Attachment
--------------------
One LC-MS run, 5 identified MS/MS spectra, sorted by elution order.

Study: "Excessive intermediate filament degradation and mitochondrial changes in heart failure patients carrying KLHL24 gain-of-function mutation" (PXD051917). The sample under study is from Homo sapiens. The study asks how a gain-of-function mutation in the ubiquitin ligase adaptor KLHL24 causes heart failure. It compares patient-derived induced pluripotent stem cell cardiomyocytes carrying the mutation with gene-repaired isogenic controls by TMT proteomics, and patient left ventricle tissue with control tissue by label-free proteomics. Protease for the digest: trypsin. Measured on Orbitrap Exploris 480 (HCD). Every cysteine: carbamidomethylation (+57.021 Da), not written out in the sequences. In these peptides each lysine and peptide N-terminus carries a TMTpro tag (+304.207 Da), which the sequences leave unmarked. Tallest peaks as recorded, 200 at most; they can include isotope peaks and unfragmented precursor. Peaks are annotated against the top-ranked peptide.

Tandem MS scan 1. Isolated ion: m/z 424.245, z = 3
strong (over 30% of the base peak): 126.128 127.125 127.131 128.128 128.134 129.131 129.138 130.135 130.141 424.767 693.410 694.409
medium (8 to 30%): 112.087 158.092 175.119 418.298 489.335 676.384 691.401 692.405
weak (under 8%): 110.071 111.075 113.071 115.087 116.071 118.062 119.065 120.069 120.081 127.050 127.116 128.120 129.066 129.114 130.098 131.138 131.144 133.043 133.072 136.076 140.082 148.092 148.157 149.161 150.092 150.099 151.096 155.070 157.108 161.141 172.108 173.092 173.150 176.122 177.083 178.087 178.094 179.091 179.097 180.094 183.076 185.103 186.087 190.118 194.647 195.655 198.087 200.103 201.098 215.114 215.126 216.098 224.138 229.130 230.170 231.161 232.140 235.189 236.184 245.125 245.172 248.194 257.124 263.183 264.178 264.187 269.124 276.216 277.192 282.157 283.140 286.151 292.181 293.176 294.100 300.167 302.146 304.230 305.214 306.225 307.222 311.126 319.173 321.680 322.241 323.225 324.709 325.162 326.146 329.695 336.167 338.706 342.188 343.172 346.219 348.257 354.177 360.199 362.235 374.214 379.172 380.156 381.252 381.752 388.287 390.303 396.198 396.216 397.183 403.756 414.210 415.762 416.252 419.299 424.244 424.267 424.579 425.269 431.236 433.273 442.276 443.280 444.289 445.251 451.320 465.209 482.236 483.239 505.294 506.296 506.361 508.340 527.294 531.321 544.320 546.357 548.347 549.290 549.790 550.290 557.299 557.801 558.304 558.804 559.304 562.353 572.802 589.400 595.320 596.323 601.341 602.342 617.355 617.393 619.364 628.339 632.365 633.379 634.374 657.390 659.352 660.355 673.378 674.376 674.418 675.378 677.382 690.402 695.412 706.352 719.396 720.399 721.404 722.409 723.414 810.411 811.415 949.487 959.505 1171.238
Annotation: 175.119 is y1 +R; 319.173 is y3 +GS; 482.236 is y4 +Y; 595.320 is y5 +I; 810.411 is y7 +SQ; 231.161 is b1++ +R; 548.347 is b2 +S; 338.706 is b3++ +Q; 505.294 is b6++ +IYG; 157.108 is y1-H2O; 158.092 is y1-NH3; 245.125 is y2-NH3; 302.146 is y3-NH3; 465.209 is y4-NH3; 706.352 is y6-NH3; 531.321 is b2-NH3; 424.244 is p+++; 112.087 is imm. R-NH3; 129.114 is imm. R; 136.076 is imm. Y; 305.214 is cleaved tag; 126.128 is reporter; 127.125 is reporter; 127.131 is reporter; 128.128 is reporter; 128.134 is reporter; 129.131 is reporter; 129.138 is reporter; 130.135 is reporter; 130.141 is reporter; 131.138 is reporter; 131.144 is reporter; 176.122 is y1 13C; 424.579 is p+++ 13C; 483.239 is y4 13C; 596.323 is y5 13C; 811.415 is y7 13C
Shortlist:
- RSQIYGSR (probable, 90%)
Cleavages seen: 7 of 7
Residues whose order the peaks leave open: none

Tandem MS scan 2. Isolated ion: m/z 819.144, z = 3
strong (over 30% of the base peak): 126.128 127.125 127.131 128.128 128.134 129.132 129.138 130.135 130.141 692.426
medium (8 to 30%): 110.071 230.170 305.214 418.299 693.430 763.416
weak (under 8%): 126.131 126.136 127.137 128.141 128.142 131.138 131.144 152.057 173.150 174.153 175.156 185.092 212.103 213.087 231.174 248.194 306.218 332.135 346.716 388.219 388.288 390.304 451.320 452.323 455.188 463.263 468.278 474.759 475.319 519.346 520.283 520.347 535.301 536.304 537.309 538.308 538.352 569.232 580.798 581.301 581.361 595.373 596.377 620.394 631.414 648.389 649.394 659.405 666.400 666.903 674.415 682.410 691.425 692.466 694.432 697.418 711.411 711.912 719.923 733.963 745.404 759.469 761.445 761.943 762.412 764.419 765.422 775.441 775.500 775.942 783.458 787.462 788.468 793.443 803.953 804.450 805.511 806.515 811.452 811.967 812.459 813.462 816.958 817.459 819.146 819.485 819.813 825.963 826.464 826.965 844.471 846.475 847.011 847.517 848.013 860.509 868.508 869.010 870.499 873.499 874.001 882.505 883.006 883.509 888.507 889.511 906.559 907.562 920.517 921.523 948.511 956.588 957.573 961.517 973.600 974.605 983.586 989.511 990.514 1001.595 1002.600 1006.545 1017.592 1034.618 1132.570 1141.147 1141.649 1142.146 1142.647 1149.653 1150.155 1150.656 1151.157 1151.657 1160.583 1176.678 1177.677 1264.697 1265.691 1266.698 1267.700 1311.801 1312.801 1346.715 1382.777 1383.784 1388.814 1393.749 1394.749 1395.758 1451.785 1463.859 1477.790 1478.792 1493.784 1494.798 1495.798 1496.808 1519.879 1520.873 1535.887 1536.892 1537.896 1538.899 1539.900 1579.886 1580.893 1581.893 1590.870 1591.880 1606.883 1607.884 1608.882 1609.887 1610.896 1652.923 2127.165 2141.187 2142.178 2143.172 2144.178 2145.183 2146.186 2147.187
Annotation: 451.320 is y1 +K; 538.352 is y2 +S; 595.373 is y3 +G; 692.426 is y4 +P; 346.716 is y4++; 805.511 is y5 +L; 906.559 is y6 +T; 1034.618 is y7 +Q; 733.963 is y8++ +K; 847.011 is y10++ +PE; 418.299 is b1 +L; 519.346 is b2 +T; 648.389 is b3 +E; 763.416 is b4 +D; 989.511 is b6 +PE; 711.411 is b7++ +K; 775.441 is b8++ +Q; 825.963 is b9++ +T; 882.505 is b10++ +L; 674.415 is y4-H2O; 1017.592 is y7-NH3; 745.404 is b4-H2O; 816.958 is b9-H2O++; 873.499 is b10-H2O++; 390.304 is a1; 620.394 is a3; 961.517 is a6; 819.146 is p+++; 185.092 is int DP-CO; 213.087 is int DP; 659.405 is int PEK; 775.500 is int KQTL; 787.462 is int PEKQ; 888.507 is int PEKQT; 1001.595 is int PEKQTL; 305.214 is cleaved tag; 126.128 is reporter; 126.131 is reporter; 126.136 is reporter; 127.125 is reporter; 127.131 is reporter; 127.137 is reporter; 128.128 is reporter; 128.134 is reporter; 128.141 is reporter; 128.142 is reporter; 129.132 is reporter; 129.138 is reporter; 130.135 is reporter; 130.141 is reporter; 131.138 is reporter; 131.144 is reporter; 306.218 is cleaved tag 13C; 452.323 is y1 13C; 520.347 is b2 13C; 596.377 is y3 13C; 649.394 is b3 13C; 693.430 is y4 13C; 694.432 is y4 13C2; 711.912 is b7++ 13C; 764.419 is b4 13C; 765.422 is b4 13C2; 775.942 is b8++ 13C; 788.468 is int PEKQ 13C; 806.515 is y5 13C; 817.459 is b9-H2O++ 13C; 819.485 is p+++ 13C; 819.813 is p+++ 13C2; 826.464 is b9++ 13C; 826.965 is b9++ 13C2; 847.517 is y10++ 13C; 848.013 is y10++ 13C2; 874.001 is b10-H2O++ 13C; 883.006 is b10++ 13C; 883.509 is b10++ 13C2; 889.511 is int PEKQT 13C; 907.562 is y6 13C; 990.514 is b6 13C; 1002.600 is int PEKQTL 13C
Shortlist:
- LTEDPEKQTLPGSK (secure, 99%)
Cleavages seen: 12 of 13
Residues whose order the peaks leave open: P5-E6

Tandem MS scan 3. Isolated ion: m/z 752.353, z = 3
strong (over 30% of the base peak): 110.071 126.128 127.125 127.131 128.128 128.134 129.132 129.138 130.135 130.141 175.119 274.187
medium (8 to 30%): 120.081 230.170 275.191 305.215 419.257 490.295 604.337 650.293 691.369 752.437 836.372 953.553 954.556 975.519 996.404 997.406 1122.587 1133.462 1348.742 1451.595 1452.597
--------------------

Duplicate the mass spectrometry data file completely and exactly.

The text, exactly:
One LC-MS run, 5 identified MS/MS spectra, sorted by elution order.

Study: "Excessive intermediate filament degradation and mitochondrial changes in heart failure patients carrying KLHL24 gain-of-function mutation" (PXD051917). The sample under study is from Homo sapiens. The study asks how a gain-of-function mutation in the ubiquitin ligase adaptor KLHL24 causes heart failure. It compares patient-derived induced pluripotent stem cell cardiomyocytes carrying the mutation with gene-repaired isogenic controls by TMT proteomics, and patient left ventricle tissue with control tissue by label-free proteomics. Protease for the digest: trypsin. Measured on Orbitrap Exploris 480 (HCD). Every cysteine: carbamidomethylation (+57.021 Da), not written out in the sequences. In these peptides each lysine and peptide N-terminus carries a TMTpro tag (+304.207 Da), which the sequences leave unmarked. Tallest peaks as recorded, 200 at most; they can include isotope peaks and unfragmented precursor. Peaks are annotated against the top-ranked peptide.

Tandem MS scan 1. Isolated ion: m/z 424.245, z = 3
strong (over 30% of the base peak): 126.128 127.125 127.131 128.128 128.134 129.131 129.138 130.135 130.141 424.767 693.410 694.409
medium (8 to 30%): 112.087 158.092 175.119 418.298 489.335 676.384 691.401 692.405
weak (under 8%): 110.071 111.075 113.071 115.087 116.071 118.062 119.065 120.069 120.081 127.050 127.116 128.120 129.066 129.114 130.098 131.138 131.144 133.043 133.072 136.076 140.082 148.092 148.157 149.161 150.092 150.099 151.096 155.070 157.108 161.141 172.108 173.092 173.150 176.122 177.083 178.087 178.094 179.091 179.097 180.094 183.076 185.103 186.087 190.118 194.647 195.655 198.087 200.103 201.098 215.114 215.126 216.098 224.138 229.130 230.170 231.161 232.140 235.189 236.184 245.125 245.172 248.194 257.124 263.183 264.178 264.187 269.124 276.216 277.192 282.157 283.140 286.151 292.181 293.176 294.100 300.167 302.146 304.230 305.214 306.225 307.222 311.126 319.173 321.680 322.241 323.225 324.709 325.162 326.146 329.695 336.167 338.706 342.188 343.172 346.219 348.257 354.177 360.199 362.235 374.214 379.172 380.156 381.252 381.752 388.287 390.303 396.198 396.216 397.183 403.756 414.210 415.762 416.252 419.299 424.244 424.267 424.579 425.269 431.236 433.273 442.276 443.280 444.289 445.251 451.320 465.209 482.236 483.239 505.294 506.296 506.361 508.340 527.294 531.321 544.320 546.357 548.347 549.290 549.790 550.290 557.299 557.801 558.304 558.804 559.304 562.353 572.802 589.400 595.320 596.323 601.341 602.342 617.355 617.393 619.364 628.339 632.365 633.379 634.374 657.390 659.352 660.355 673.378 674.376 674.418 675.378 677.382 690.402 695.412 706.352 719.396 720.399 721.404 722.409 723.414 810.411 811.415 949.487 959.505 1171.238
Annotation: 175.119 is y1 +R; 319.173 is y3 +GS; 482.236 is y4 +Y; 595.320 is y5 +I; 810.411 is y7 +SQ; 231.161 is b1++ +R; 548.347 is b2 +S; 338.706 is b3++ +Q; 505.294 is b6++ +IYG; 157.108 is y1-H2O; 158.092 is y1-NH3; 245.125 is y2-NH3; 302.146 is y3-NH3; 465.209 is y4-NH3; 706.352 is y6-NH3; 531.321 is b2-NH3; 424.244 is p+++; 112.087 is imm. R-NH3; 129.114 is imm. R; 136.076 is imm. Y; 305.214 is cleaved tag; 126.128 is reporter; 127.125 is reporter; 127.131 is reporter; 128.128 is reporter; 128.134 is reporter; 129.131 is reporter; 129.138 is reporter; 130.135 is reporter; 130.141 is reporter; 131.138 is reporter; 131.144 is reporter; 176.122 is y1 13C; 424.579 is p+++ 13C; 483.239 is y4 13C; 596.323 is y5 13C; 811.415 is y7 13C
Shortlist:
- RSQIYGSR (probable, 90%)
Cleavages seen: 7 of 7
Residues whose order the peaks leave open: none

Tandem MS scan 2. Isolated ion: m/z 819.144, z = 3
strong (over 30% of the base peak): 126.128 127.125 127.131 128.128 128.134 129.132 129.138 130.135 130.141 692.426
medium (8 to 30%): 110.071 230.170 305.214 418.299 693.430 763.416
weak (under 8%): 126.131 126.136 127.137 128.141 128.142 131.138 131.144 152.057 173.150 174.153 175.156 185.092 212.103 213.087 231.174 248.194 306.218 332.135 346.716 388.219 388.288 390.304 451.320 452.323 455.188 463.263 468.278 474.759 475.319 519.346 520.283 520.347 535.301 536.304 537.309 538.308 538.352 569.232 580.798 581.301 581.361 595.373 596.377 620.394 631.414 648.389 649.394 659.405 666.400 666.903 674.415 682.410 691.425 692.466 694.432 697.418 711.411 711.912 719.923 733.963 745.404 759.469 761.445 761.943 762.412 764.419 765.422 775.441 775.500 775.942 783.458 787.462 788.468 793.443 803.953 804.450 805.511 806.515 811.452 811.967 812.459 813.462 816.958 817.459 819.146 819.485 819.813 825.963 826.464 826.965 844.471 846.475 847.011 847.517 848.013 860.509 868.508 869.010 870.499 873.499 874.001 882.505 883.006 883.509 888.507 889.511 906.559 907.562 920.517 921.523 948.511 956.588 957.573 961.517 973.600 974.605 983.586 989.511 990.514 1001.595 1002.600 1006.545 1017.592 1034.618 1132.570 1141.147 1141.649 1142.146 1142.647 1149.653 1150.155 1150.656 1151.157 1151.657 1160.583 1176.678 1177.677 1264.697 1265.691 1266.698 1267.700 1311.801 1312.801 1346.715 1382.777 1383.784 1388.814 1393.749 1394.749 1395.758 1451.785 1463.859 1477.790 1478.792 1493.784 1494.798 1495.798 1496.808 1519.879 1520.873 1535.887 1536.892 1537.896 1538.899 1539.900 1579.886 1580.893 1581.893 1590.870 1591.880 1606.883 1607.884 1608.882 1609.887 1610.896 1652.923 2127.165 2141.187 2142.178 2143.172 2144.178 2145.183 2146.186 2147.187
Annotation: 451.320 is y1 +K; 538.352 is y2 +S; 595.373 is y3 +G; 692.426 is y4 +P; 346.716 is y4++; 805.511 is y5 +L; 906.559 is y6 +T; 1034.618 is y7 +Q; 733.963 is y8++ +K; 847.011 is y10++ +PE; 418.299 is b1 +L; 519.346 is b2 +T; 648.389 is b3 +E; 763.416 is b4 +D; 989.511 is b6 +PE; 711.411 is b7++ +K; 775.441 is b8++ +Q; 825.963 is b9++ +T; 882.505 is b10++ +L; 674.415 is y4-H2O; 1017.592 is y7-NH3; 745.404 is b4-H2O; 816.958 is b9-H2O++; 873.499 is b10-H2O++; 390.304 is a1; 620.394 is a3; 961.517 is a6; 819.146 is p+++; 185.092 is int DP-CO; 213.087 is int DP; 659.405 is int PEK; 775.500 is int KQTL; 787.462 is int PEKQ; 888.507 is int PEKQT; 1001.595 is int PEKQTL; 305.214 is cleaved tag; 126.128 is reporter; 126.131 is reporter; 126.136 is reporter; 127.125 is reporter; 127.131 is reporter; 127.137 is reporter; 128.128 is reporter; 128.134 is reporter; 128.141 is reporter; 128.142 is reporter; 129.132 is reporter; 129.138 is reporter; 130.135 is reporter; 130.141 is reporter; 131.138 is reporter; 131.144 is reporter; 306.218 is cleaved tag 13C; 452.323 is y1 13C; 520.347 is b2 13C; 596.377 is y3 13C; 649.394 is b3 13C; 693.430 is y4 13C; 694.432 is y4 13C2; 711.912 is b7++ 13C; 764.419 is b4 13C; 765.422 is b4 13C2; 775.942 is b8++ 13C; 788.468 is int PEKQ 13C; 806.515 is y5 13C; 817.459 is b9-H2O++ 13C; 819.485 is p+++ 13C; 819.813 is p+++ 13C2; 826.464 is b9++ 13C; 826.965 is b9++ 13C2; 847.517 is y10++ 13C; 848.013 is y10++ 13C2; 874.001 is b10-H2O++ 13C; 883.006 is b10++ 13C; 883.509 is b10++ 13C2; 889.511 is int PEKQT 13C; 907.562 is y6 13C; 990.514 is b6 13C; 1002.600 is int PEKQTL 13C
Shortlist:
- LTEDPEKQTLPGSK (secure, 99%)
Cleavages seen: 12 of 13
Residues whose order the peaks leave open: P5-E6

Tandem MS scan 3. Isolated ion: m/z 752.353, z = 3
strong (over 30% of the base peak): 110.071 126.128 127.125 127.131 128.128 128.134 129.132 129.138 130.135 130.141 175.119 274.187
medium (8 to 30%): 120.081 230.170 275.191 305.215 419.257 490.295 604.337 650.293 691.369 752.437 836.372 953.553 954.556 975.519 996.404 997.406 1122.587 1133.462 1348.742 1451.595 1452.597